Saturday, November 17, 2007

Is There a Better Democratic System?

Only few days ago, we talked about the common but serious issue of confusing correlation and causality that leads to further and undesired distortion of reality. The next day, during the Nov 15 democratic presidential candidates’ debate in Las Vegas, I saw immediately a real life example. When asked about the position for or against issuing drivers’ licenses to un-documented immigrants (yes I agree with candidate congressman Dennis Kusinich's objection to moderator Wolf Blitzer's use of the word "illegal" that has been overused by those who have other agendas), New Mexico Governor Bill Richardson responded affirmatively and elaborated that as governor, he signed such a bill four years ago which had the (positive) effects of: a) lower auto accident rate and a better public safety for the state, b) a much lower un-insured auto rate in the state, dropping from 30% to less than 11%.

Aside from the smaller issue that the actual data did not support the claim (according to the subsequent fact checks by some) Governor Richardson, like many impressive and seasoned politicians, executives, and talk show hosts, managed to squeeze in specifics such as figures/statistics and projected an impression of his leadership, all in about 1 minute time. This is the most common trick by politicians and alike who (mis)use correlated events to make people believe his or her actions had caused something good to happen, that is, a flawed suggestion of causality. The real sad thing is that I would not be surprised such a trick is so prevalent that it could have become the second nature for some who don’t even realize when they are practicing it!

I can think of many reasons why this trick is used so much everyday by so many in political and business worlds alike. To begin with, it probably does work most of the time, but why?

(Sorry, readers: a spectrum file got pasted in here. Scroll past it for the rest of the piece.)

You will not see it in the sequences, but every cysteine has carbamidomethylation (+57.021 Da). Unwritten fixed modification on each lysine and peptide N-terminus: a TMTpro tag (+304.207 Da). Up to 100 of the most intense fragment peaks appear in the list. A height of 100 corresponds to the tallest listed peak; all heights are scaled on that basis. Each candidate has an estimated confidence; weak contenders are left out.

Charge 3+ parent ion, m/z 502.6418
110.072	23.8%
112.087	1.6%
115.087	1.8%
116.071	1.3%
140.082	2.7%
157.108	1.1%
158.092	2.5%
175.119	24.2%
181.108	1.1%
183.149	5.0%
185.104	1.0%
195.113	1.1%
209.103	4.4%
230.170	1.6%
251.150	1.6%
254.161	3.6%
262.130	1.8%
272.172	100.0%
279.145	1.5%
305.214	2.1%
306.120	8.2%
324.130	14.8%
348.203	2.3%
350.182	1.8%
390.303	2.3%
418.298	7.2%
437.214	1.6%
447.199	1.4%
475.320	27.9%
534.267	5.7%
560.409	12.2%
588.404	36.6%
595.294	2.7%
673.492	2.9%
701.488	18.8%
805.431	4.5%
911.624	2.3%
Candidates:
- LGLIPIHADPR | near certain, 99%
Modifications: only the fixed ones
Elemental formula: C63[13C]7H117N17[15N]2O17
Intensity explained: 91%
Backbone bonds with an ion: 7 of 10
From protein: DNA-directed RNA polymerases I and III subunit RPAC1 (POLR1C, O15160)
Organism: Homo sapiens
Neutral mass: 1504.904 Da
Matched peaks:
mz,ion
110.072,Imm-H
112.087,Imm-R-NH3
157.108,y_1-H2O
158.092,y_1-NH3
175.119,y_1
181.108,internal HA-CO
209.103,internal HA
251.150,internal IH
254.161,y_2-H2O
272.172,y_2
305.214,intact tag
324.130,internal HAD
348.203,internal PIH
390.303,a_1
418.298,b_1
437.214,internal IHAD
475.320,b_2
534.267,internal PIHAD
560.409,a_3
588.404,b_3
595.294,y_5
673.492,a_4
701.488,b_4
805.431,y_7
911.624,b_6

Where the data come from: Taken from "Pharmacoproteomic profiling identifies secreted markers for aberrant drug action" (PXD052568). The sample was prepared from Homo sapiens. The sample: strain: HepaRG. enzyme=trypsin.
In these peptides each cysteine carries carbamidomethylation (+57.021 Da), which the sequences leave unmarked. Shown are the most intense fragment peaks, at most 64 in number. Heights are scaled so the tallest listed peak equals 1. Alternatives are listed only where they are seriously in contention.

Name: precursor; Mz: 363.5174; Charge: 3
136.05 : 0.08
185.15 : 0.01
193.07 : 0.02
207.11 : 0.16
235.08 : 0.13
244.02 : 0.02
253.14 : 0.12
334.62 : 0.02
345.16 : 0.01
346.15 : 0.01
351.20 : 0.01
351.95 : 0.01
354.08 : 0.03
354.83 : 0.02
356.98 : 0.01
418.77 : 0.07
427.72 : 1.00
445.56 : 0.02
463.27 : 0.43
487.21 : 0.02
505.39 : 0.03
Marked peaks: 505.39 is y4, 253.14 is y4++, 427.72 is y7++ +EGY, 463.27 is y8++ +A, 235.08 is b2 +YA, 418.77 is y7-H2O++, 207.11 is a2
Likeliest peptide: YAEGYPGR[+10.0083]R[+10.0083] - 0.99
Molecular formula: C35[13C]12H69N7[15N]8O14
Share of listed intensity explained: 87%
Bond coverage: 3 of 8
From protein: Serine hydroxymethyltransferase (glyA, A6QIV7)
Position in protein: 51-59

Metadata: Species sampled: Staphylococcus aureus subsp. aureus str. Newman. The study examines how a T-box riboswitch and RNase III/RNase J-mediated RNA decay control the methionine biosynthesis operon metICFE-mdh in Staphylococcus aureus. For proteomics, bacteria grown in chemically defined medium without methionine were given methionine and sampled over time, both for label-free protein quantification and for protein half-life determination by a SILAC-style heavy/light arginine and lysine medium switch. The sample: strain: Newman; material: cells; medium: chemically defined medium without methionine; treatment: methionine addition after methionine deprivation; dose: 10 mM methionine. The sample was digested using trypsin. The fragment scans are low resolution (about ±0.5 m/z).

Perhaps the majority of us are too simple-minded and rushed to ask for or listen to more thorough reasoning and discussions of complex issues. Didn’t you see that by giving a qualified yes answer in 190 words (yes, someone actually counted it!) to the very same question, Senator Barack Obama was ridiculed of not being able to give a simple yes/no answer to a question which is extremely complex? Are we all becoming so naïve to believe all questions have multiple choices or yes/no answers, when the right answer is “IT DEPENDS” and requires a well-posed question, deep understanding, and not in the least, critical thinking and good judgment?

Didn’t you also notice that the more important and significant issues are, the more impatient and emotional we are and more lack of depth and due diligence we have? This can be said about the hottest or critical social political issues of this country – health care, immigration, education, and security. Perhaps a part of us is like the frogs in the fable Frogs desiring a King, that can’t resist the temptation of wanting to have a superior being who can lead us? Perhaps we have been disappointed too many times by our own unrealistic expectation and come to distrust enthusiastic politicians such that we amplify and look for any indications that might confirm our suspicion?

It goes without saying that both the problem and solution lie with us. Some parts of it are just human: we are the ones who expect oversimplified explanations and solutions of complex problems; we are the ones who make and encourage politicians, executives, and media to say what we want to hear; we are the ones who convince them whoever give the most consistent and most believable cause-effect spins “win”. However some can be attributed to the balance and reward of the particular democratic system we implemented, evolved, and live by. There are so many learned people out there. Please tell me there is a better democratic system than what we have today!

Talk to you soon!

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